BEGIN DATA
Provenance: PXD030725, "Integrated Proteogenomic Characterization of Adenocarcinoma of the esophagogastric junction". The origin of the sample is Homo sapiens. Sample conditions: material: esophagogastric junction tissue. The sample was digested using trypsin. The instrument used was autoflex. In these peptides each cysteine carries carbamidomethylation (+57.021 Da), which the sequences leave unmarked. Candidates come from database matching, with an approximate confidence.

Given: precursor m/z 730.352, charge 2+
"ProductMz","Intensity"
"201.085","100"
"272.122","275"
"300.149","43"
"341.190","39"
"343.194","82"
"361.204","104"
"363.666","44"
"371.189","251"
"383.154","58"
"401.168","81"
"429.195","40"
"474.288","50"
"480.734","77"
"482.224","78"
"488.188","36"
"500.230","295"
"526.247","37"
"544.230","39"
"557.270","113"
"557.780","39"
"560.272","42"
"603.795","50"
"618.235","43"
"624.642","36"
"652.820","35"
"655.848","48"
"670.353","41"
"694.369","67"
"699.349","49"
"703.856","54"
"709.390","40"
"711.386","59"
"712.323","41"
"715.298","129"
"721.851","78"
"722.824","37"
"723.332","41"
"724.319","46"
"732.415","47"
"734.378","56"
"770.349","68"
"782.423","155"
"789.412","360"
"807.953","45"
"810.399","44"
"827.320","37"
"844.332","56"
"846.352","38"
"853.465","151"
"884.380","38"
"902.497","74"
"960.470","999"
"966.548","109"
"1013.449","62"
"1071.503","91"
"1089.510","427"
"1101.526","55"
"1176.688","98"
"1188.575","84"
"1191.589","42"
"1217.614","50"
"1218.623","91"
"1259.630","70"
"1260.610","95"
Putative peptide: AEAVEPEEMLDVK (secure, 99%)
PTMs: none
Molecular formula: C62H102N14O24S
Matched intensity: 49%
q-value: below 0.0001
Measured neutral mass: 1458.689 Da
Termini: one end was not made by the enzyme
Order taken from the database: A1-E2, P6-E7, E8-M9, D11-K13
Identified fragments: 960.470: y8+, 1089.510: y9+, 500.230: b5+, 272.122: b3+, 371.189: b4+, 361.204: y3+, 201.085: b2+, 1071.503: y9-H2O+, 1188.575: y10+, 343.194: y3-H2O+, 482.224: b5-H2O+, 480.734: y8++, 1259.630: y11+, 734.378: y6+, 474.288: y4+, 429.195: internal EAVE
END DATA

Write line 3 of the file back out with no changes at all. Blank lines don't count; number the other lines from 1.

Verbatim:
"ProductMz","Intensity"